Typhoid Fever In The LAPD: What You Need to Know
The LAPD says at least one officer has tested positive for Salmonella Typhi -- the bacteria that causes typhoid fever. The officer, who does not have typhoid fever itself, is a detective assigned to the Central Division located on Skid Row, the department said.
The LAPD has not commented on the detective's condition, but Robert Harris, vice president of the Los Angeles Police Protective League, said his treatment did not include an overnight stay at a hospital.
Two other detectives from the same division have symptoms consistent with the same bacteria, but they haven't been diagnosed yet, according to an LAPD spokesman.
The typhoid fever scare comes less than a month after a lieutenant and three officers at the West Valley Division contracted a treatment-resistant staph bacteria and on the heels of a bed bug outbreak that temporarily shut down the Pacific Division jail.
"Enough is enough," said Harris. "We have got to handle this like the emergency that it is."
We know you have questions about all of this. And we have answers:
Is this case related to the 17 cases of typhus found in downtown L.A. last fall and one at City Hall in February?
No. Typhoid fever is not the same thing as typhus. They're caused by different bacteria and are transmitted differently, and typhoid fever is quite rare in the United States.
Salmonella Typhi, the bacteria that causes typhoid fever, is spread through contact with contaminated food or water -- or through close contact with a person who is infected or a carrier. It affects an estimated 22 million people around the world annually but only about 350 people in the U.S., most of whom get it while traveling to the Indian subcontinent, according to the Centers for Disease Control and Prevention.
There were 14 cases of typhoid fever reported in L.A. County in 2018 and five cases have been reported so far this year, according to the County Department of Public Health.
What are the symptoms of typhoid fever?
Symptoms include a high fever, headache, abdominal pain, along with either diarrhea or constipation. You should see a doctor immediately. It's treatable with antibiotics, according to the CDC. Getting treatment is critical; as many as 30% of people who don't get treated die from complications. Here's a more detailed rundown.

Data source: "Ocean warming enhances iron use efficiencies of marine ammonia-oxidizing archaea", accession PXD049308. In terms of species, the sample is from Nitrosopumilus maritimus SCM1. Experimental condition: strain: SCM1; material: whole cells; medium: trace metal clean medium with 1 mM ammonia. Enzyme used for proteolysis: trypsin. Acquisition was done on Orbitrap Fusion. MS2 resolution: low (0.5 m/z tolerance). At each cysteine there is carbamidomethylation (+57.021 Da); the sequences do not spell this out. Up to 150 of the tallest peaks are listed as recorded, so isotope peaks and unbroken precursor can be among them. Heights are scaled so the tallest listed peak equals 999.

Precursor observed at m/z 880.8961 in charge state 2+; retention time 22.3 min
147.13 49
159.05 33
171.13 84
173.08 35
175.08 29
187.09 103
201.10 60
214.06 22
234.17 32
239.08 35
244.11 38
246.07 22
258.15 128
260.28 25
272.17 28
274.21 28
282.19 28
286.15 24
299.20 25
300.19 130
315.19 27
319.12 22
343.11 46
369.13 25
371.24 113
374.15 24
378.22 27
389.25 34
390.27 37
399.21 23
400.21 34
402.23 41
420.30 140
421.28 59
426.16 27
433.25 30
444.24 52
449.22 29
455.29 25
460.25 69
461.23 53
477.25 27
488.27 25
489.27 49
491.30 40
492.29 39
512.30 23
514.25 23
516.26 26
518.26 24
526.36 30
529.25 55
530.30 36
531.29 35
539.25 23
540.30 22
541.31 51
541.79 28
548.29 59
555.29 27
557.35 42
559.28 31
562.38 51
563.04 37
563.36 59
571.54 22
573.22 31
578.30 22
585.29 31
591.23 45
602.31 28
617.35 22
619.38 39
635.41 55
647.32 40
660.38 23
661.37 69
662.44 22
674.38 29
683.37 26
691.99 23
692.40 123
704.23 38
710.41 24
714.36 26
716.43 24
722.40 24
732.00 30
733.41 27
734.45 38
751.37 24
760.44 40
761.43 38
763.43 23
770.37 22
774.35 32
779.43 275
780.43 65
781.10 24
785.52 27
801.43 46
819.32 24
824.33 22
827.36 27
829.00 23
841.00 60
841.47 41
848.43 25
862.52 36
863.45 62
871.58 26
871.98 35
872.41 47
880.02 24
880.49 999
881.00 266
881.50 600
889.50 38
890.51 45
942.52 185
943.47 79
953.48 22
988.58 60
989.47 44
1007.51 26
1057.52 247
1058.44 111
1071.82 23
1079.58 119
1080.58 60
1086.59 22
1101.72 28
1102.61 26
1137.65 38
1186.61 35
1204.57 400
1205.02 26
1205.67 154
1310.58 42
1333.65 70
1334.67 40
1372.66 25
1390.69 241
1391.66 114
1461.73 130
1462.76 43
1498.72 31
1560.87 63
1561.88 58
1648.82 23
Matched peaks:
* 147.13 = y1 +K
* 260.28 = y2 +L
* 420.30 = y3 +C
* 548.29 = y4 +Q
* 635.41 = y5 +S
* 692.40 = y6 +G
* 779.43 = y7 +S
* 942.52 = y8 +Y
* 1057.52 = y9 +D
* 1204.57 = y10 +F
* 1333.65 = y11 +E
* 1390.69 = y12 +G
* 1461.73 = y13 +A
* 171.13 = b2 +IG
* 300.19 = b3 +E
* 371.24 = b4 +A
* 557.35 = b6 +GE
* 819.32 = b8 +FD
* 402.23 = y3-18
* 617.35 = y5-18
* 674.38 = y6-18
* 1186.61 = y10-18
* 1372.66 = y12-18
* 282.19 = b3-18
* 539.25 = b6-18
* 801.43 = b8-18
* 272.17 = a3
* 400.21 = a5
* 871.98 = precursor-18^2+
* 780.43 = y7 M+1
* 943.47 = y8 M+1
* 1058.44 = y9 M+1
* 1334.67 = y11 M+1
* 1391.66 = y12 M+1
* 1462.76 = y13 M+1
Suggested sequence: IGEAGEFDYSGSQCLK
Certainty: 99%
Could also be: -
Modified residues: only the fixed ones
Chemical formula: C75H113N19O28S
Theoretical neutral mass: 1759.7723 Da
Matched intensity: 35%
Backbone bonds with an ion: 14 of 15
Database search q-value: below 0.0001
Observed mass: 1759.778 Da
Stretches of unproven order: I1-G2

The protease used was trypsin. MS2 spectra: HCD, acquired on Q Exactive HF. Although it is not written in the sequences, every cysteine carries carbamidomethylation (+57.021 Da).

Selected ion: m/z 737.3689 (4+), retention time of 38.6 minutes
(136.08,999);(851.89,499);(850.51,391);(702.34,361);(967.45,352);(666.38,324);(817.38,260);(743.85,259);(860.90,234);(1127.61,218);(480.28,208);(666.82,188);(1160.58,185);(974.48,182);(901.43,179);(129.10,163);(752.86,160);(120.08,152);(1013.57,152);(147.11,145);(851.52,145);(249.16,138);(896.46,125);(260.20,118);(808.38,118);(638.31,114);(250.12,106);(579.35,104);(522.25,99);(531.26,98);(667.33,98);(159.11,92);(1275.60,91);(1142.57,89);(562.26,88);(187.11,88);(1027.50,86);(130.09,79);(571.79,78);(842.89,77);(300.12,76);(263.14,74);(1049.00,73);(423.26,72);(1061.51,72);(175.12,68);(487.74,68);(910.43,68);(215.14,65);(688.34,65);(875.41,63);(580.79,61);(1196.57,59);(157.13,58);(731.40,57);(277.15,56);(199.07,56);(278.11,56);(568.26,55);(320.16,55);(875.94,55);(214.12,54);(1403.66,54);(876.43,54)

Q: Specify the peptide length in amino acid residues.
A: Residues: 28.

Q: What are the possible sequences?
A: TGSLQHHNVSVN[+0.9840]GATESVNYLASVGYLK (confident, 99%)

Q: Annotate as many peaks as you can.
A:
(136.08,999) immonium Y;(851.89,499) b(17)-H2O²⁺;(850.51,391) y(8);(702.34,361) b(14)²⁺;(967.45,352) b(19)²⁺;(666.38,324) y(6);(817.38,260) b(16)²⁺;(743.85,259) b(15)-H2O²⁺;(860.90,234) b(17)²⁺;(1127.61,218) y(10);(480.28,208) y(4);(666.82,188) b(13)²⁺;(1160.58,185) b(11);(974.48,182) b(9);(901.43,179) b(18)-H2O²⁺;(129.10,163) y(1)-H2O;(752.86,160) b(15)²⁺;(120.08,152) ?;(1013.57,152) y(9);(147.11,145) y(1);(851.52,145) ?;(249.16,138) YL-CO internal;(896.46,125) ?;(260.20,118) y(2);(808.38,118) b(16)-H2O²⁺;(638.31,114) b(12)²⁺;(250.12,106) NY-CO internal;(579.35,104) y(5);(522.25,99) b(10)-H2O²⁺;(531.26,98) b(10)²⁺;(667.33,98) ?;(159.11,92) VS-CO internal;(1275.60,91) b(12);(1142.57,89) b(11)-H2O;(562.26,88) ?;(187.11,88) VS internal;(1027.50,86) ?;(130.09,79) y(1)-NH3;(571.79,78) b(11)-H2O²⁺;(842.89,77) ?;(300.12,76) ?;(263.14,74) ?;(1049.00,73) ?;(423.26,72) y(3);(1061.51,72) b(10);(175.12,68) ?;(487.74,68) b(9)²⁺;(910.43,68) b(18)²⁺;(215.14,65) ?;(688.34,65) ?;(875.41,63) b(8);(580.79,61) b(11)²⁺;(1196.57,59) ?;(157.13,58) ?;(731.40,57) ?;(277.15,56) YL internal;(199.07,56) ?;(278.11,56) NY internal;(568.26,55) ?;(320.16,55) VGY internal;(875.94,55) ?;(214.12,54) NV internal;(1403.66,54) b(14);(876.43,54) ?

Do we have any idea how the detective got infected?
The LAPD and County Department of Public Health have not yet determined how the detective picked up Salmonella Typhi. However, it turns out that Cal/OSHA, the state agency that regulates workplace safety, investigated the Central Division building last November and found officials had not dealt sufficiently with infestations of rats, fleas, roaches and other tiny critters. The investigators also found LAPD had not trained its staff on how to prevent typhus. These and a few other violations, including not keeping the parking structure clean, earned the LAPD a $5,425 fine.
How can I avoid getting typhoid fever?
The public health department recommends you get vaccinated against typhoid fever if you plan to leave the country -- although the vaccine's effectiveness wanes over time. The World Health Organization says it's about 70% effective one-and-a-half years after vaccination, and about 50% three years after vaccination.
Other tips (mostly common sense):
- Avoid getting sick from food and drinks by sticking to safe eating and drinking habits, like cooking food thoroughly and only drinking bottled or canned drinks.